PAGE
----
HIV and identity: the experience of AIDS support group members who unexpectedly tested HIV negative in Uganda

Seeley, J; Mbonye, M; Ogunde, N; Kalanzi, I; Wolff, B; Coutinho, A; (2011) HIV and identity: the experience of AIDS support group members who unexpectedly tested HIV negative in Uganda. Sociology of health & illness, 34 (3). pp. 330-344. ISSN 0141-9889 DOI:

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Living with HIV, for many of those infected, has meant adjusting to life with a stigmatised condition and, until recently, the threat of looming death. We explore the adjustment of a group of long-term former clients of The AIDS Support Organisation (TASO) in Uganda who, when tested for HIV during the rollout of antiretroviral therapy in 2004, were found to be HIV negative. In-depth semi-structured interviews with 34 former TASO clients were conducted between 2005 and 2007. Their narratives reveal a great deal about the biographical disruption they have faced, and the biographical work that they have undertaken in both the personal and the social dimensions of their lives in order to manage their new-found HIV-uninfected status. After the negative test result, as they were no longer HIV-infected, they had to leave TASO and that support was sorely missed, as was the friendship of TASO members to whom they often felt reluctant to disclose their new status. The identity 'reversal' or change was often handled privately. Compared with their transition to an HIV-positive identity, they now lacked a social dimension to their identity transformation as they managed their new identity in the face of self- and public doubt.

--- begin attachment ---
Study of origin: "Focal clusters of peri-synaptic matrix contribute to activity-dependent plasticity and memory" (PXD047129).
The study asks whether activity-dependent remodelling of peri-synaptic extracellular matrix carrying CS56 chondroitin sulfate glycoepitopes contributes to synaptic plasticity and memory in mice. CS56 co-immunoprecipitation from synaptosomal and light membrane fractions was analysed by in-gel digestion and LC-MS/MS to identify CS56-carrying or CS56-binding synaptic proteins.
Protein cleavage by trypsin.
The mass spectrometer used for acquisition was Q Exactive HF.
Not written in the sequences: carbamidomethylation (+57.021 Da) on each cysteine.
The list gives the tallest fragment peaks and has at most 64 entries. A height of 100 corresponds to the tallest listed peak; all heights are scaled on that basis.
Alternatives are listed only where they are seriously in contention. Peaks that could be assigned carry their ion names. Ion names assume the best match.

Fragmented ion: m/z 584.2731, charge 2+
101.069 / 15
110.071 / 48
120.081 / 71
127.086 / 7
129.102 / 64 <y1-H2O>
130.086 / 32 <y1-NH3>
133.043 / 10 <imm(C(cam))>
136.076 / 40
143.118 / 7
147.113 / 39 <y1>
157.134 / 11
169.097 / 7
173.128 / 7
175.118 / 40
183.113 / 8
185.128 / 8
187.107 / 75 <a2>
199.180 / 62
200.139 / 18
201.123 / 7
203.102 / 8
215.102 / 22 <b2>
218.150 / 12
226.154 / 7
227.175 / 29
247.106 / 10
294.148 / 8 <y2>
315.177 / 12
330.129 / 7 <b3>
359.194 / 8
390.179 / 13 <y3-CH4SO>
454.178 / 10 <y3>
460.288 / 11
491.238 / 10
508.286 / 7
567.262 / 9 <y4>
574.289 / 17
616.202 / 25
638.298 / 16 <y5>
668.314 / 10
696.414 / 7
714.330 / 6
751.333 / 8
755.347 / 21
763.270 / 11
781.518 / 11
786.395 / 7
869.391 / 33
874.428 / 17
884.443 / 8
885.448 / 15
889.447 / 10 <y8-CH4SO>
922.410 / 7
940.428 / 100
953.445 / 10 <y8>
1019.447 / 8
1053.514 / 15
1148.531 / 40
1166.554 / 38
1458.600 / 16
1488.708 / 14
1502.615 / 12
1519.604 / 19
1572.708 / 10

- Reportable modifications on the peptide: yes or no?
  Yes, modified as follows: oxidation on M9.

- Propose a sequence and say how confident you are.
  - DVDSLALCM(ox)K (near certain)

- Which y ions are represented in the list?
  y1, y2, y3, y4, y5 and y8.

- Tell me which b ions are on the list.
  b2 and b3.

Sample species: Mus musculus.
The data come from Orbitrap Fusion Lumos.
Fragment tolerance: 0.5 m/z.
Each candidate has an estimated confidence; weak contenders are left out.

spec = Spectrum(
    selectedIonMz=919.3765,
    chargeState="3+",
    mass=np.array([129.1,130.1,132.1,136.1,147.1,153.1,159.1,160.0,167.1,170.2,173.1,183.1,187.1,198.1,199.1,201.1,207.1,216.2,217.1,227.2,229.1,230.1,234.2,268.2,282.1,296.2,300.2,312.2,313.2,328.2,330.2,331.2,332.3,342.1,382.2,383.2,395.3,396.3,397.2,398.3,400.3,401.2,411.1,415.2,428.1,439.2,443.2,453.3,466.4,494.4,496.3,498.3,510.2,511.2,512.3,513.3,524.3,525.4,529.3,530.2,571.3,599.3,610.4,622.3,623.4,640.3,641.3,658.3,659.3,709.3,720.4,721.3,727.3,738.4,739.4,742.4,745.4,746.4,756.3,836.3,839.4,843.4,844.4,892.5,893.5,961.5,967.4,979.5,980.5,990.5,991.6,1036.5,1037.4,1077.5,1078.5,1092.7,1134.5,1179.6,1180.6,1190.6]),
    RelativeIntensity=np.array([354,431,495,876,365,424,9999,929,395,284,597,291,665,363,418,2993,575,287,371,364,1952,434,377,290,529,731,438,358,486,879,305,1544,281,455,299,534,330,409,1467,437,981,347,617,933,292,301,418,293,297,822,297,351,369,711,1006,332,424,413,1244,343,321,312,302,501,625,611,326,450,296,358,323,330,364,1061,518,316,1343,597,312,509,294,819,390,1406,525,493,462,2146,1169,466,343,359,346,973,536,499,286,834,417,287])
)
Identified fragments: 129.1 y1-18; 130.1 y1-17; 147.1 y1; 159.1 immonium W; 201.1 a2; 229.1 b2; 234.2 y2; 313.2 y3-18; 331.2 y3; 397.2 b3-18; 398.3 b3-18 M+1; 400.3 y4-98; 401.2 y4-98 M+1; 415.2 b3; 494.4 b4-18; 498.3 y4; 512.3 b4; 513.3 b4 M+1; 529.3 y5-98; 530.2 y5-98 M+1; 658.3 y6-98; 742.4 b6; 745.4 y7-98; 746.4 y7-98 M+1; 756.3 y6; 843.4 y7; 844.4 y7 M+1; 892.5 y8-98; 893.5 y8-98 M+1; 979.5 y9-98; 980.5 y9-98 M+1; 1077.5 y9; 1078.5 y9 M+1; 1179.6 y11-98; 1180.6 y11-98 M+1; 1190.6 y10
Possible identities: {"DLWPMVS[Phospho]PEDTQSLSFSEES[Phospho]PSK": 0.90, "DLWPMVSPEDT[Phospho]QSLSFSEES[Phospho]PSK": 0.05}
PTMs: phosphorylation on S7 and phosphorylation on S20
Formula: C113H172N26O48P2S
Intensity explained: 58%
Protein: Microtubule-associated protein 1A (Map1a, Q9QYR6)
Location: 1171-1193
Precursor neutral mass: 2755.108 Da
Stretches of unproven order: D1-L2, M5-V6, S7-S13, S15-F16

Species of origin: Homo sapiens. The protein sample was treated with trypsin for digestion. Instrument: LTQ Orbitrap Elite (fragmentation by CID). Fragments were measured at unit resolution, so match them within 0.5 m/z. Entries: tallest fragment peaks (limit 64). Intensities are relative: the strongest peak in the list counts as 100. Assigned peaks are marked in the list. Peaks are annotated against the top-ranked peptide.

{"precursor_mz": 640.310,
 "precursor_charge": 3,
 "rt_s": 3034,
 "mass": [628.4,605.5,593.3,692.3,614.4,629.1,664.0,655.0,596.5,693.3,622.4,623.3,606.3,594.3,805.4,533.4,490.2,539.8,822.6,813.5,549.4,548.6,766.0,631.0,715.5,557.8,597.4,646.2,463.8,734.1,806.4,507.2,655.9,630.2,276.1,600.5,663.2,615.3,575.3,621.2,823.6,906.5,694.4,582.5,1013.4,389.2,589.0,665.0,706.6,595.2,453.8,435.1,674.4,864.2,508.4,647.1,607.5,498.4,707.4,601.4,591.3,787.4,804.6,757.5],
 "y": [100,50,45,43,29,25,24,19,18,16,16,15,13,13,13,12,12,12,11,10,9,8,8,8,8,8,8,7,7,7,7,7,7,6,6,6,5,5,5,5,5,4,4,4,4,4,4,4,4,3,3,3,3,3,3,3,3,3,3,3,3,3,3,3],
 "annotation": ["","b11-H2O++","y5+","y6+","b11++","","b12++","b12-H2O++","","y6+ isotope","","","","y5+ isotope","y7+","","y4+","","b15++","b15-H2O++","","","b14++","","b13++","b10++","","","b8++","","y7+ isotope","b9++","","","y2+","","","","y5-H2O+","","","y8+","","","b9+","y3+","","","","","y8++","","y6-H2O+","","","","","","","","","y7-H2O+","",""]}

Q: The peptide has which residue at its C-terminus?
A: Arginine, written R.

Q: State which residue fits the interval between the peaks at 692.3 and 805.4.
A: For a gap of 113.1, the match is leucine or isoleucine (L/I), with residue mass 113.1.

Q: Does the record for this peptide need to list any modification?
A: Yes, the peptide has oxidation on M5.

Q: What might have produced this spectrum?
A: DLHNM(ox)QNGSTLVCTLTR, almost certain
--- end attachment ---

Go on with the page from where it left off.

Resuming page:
Item Type: Article
Keywords: Adult, Aged, *Diagnostic Errors, Female, HIV Seropositivity/*diagnosis/*psychology, Humans, Interviews as Topic, Male, Middle Aged, *Self-Help Groups, *Social Identification, Uganda, Adult, Aged, Diagnostic Errors, Female, HIV Seropositivity, diagnosis, psychology, Humans, Interviews as Topic, Male, Middle Aged, Self-Help Groups, Social Identification, Uganda
Faculty and Department: Faculty of Public Health and Policy > Dept of Global Health and Development
PubMed ID: 21707665
Web of Science ID: 301228700002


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